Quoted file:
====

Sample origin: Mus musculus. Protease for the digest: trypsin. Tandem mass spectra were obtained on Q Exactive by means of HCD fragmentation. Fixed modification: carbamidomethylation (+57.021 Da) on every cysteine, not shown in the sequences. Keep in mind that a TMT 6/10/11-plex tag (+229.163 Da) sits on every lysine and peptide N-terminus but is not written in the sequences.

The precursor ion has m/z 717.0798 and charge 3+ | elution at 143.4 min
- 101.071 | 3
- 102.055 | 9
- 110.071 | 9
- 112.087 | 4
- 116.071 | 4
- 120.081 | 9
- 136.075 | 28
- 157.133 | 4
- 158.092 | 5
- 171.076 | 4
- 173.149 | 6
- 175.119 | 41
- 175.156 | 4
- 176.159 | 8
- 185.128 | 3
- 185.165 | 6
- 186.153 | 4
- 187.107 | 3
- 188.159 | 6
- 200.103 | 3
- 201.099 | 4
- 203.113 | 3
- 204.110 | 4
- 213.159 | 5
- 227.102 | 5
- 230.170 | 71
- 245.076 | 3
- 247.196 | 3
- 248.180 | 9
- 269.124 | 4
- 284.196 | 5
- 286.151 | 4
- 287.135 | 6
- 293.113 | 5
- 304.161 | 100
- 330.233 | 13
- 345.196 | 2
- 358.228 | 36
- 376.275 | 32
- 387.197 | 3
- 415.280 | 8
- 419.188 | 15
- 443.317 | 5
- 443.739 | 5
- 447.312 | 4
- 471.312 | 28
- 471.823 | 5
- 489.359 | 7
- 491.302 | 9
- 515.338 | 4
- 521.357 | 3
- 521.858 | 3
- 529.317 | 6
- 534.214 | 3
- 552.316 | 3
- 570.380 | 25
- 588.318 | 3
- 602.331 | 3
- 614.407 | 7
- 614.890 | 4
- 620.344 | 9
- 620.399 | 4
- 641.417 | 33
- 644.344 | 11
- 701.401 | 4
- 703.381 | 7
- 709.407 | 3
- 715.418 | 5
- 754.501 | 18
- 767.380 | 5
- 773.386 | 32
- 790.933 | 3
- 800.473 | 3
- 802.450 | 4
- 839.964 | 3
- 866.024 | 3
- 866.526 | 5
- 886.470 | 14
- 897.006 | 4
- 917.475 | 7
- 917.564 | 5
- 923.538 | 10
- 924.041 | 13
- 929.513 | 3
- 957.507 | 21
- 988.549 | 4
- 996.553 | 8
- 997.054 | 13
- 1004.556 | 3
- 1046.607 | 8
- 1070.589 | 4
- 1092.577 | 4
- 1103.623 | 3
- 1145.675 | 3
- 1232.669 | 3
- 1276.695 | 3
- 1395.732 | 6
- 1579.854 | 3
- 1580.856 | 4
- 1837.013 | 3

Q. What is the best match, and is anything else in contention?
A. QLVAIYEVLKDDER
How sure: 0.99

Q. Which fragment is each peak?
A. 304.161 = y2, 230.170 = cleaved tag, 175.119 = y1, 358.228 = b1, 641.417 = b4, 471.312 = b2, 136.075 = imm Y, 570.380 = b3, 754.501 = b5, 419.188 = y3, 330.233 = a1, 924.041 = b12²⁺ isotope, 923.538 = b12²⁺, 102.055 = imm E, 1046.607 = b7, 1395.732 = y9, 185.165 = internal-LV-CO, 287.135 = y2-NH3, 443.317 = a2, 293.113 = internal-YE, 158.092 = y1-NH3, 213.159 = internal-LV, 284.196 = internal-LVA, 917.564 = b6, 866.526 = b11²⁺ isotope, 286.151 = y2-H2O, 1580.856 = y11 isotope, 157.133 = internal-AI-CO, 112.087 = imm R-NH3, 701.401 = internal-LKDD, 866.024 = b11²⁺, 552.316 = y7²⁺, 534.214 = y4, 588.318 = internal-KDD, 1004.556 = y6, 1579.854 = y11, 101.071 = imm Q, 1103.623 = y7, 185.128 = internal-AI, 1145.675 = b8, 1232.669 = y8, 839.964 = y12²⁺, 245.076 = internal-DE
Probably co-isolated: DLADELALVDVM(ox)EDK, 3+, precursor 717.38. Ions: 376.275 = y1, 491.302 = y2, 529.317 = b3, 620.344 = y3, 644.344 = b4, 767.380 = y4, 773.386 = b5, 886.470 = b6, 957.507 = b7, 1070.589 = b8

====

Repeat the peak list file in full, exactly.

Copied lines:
Sample origin: Mus musculus. Protease for the digest: trypsin. Tandem mass spectra were obtained on Q Exactive by means of HCD fragmentation. Fixed modification: carbamidomethylation (+57.021 Da) on every cysteine, not shown in the sequences. Keep in mind that a TMT 6/10/11-plex tag (+229.163 Da) sits on every lysine and peptide N-terminus but is not written in the sequences.

The precursor ion has m/z 717.0798 and charge 3+ | elution at 143.4 min
- 101.071 | 3
- 102.055 | 9
- 110.071 | 9
- 112.087 | 4
- 116.071 | 4
- 120.081 | 9
- 136.075 | 28
- 157.133 | 4
- 158.092 | 5
- 171.076 | 4
- 173.149 | 6
- 175.119 | 41
- 175.156 | 4
- 176.159 | 8
- 185.128 | 3
- 185.165 | 6
- 186.153 | 4
- 187.107 | 3
- 188.159 | 6
- 200.103 | 3
- 201.099 | 4
- 203.113 | 3
- 204.110 | 4
- 213.159 | 5
- 227.102 | 5
- 230.170 | 71
- 245.076 | 3
- 247.196 | 3
- 248.180 | 9
- 269.124 | 4
- 284.196 | 5
- 286.151 | 4
- 287.135 | 6
- 293.113 | 5
- 304.161 | 100
- 330.233 | 13
- 345.196 | 2
- 358.228 | 36
- 376.275 | 32
- 387.197 | 3
- 415.280 | 8
- 419.188 | 15
- 443.317 | 5
- 443.739 | 5
- 447.312 | 4
- 471.312 | 28
- 471.823 | 5
- 489.359 | 7
- 491.302 | 9
- 515.338 | 4
- 521.357 | 3
- 521.858 | 3
- 529.317 | 6
- 534.214 | 3
- 552.316 | 3
- 570.380 | 25
- 588.318 | 3
- 602.331 | 3
- 614.407 | 7
- 614.890 | 4
- 620.344 | 9
- 620.399 | 4
- 641.417 | 33
- 644.344 | 11
- 701.401 | 4
- 703.381 | 7
- 709.407 | 3
- 715.418 | 5
- 754.501 | 18
- 767.380 | 5
- 773.386 | 32
- 790.933 | 3
- 800.473 | 3
- 802.450 | 4
- 839.964 | 3
- 866.024 | 3
- 866.526 | 5
- 886.470 | 14
- 897.006 | 4
- 917.475 | 7
- 917.564 | 5
- 923.538 | 10
- 924.041 | 13
- 929.513 | 3
- 957.507 | 21
- 988.549 | 4
- 996.553 | 8
- 997.054 | 13
- 1004.556 | 3
- 1046.607 | 8
- 1070.589 | 4
- 1092.577 | 4
- 1103.623 | 3
- 1145.675 | 3
- 1232.669 | 3
- 1276.695 | 3
- 1395.732 | 6
- 1579.854 | 3
- 1580.856 | 4
- 1837.013 | 3

Q. What is the best match, and is anything else in contention?
A. QLVAIYEVLKDDER
How sure: 0.99

Q. Which fragment is each peak?
A. 304.161 = y2, 230.170 = cleaved tag, 175.119 = y1, 358.228 = b1, 641.417 = b4, 471.312 = b2, 136.075 = imm Y, 570.380 = b3, 754.501 = b5, 419.188 = y3, 330.233 = a1, 924.041 = b12²⁺ isotope, 923.538 = b12²⁺, 102.055 = imm E, 1046.607 = b7, 1395.732 = y9, 185.165 = internal-LV-CO, 287.135 = y2-NH3, 443.317 = a2, 293.113 = internal-YE, 158.092 = y1-NH3, 213.159 = internal-LV, 284.196 = internal-LVA, 917.564 = b6, 866.526 = b11²⁺ isotope, 286.151 = y2-H2O, 1580.856 = y11 isotope, 157.133 = internal-AI-CO, 112.087 = imm R-NH3, 701.401 = internal-LKDD, 866.024 = b11²⁺, 552.316 = y7²⁺, 534.214 = y4, 588.318 = internal-KDD, 1004.556 = y6, 1579.854 = y11, 101.071 = imm Q, 1103.623 = y7, 185.128 = internal-AI, 1145.675 = b8, 1232.669 = y8, 839.964 = y12²⁺, 245.076 = internal-DE
Probably co-isolated: DLADELALVDVM(ox)EDK, 3+, precursor 717.38. Ions: 376.275 = y1, 491.302 = y2, 529.317 = b3, 620.344 = y3, 644.344 = b4, 767.380 = y4, 773.386 = b5, 886.470 = b6, 957.507 = b7, 1070.589 = b8